Matt. 3:4-8   And John himself was clothed in camel’s hair, with a leather belt around his waist; and his food was locusts and wild honey. Then Jerusalem, all Judea, and all the regions around the Jordan went out to him and were baptized by him in the Jordan, confessing their sins. But when he saw many of the Pharisees and Sadducees coming to his baptism, he said to them, “Brood of vipers! Who warned you to flee from the wrath to come? Therefore bear fruits worthy of repentance.” (NKJ)
 
     Matt. 3:4-8 reports that many Israelites were baptized by John the Baptist. They confessed their sins, believed in God as Savior and Lord and expected the coming of Messiah. These believers lived in the transitional period between Old and New Testament. They were typical God-fearing Old Testament believers. Acts 19:2-4 indicates that some disciple of John the Baptist baptized the 12 Ephesians. This was water baptism of repentance. Therefore, they had already become sons of God, so they positively received God as their Savior and Lord through preaching of the disciples of John the Baptist.
     For this reason, it is true they received the Holy Spirit when they received God before meeting the apostle Paul. This is the strict rule mentioned above, “to receive God is to receive the Holy Spirit.” But according to the literal record of Acts 19:2-7, they received the Holy Spirit through placing Paul’s hands on them after hearing the gospel of Jesus and being baptized in His name. Is this a great contradiction between the record and the strict rule? Again, the source of this contradiction springs from the mistranslation of the Greek verb lambano in Acts 19:2.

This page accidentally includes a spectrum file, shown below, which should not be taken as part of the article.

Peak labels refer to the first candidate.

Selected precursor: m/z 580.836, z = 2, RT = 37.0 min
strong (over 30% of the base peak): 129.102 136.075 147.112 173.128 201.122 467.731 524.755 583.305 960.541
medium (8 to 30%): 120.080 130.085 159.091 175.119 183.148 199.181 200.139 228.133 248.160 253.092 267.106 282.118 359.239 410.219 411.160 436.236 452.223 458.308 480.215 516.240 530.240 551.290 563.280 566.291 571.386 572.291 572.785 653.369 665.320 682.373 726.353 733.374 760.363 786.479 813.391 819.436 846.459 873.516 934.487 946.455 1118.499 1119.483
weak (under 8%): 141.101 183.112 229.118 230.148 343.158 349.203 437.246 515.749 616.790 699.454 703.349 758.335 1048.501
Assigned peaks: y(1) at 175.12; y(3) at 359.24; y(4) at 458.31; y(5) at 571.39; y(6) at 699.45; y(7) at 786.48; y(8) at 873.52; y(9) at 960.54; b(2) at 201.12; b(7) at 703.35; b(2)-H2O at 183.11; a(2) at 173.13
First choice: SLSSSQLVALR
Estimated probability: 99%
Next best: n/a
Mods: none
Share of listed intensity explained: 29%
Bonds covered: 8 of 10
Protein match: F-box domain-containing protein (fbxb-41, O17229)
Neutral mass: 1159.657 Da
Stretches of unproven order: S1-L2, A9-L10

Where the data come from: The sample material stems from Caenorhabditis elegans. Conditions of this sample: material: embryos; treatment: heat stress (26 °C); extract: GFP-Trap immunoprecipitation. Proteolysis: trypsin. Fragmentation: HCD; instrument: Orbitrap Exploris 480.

Unfortunately, without exception, every scholar and teacher has accepted the mistranslation of the Greek lambano in Acts 19:2. It must not be translated, “Did you receive (lambano) the Holy Spirit since (or when) you believed,” but “Were you filled with (the power) of the Holy Spirit since you believed?” They had already received the Holy Spirit since they believed in God through preaching and baptizing by the disciples of John the Baptist. But they were not yet filled with (the power) of the Holy Spirit. Just as the Samaritan believers were filled with (the power) of the Holy Spirit through the ministering hands of Peter and John, the 12 believers at Ephesus were filled with (the power) of the Holy Spirit as Paul placed his hands on them. The 120 disciples were filled with (the power) of the Holy Spirit when He came on them without the involvement of any man, and they spoke in tongues. The 12 disciples at Ephesus were filled with (the power) of the Holy Spirit when He came on them by using Paul’s hands. They spoke in tongues and prophesied. Typical arguments spring from the mistranslation of the verb lambano in Acts 19:2. The translation of the NKJ, NIV and every English version is quite erroneous. This passage must be translated as follows:

Acts 19:2   He said to them, “Were you filled with (the power) of the Holy Spirit since you believed”? (Author)

John F. Walvoord comments on Acts 19:1-7.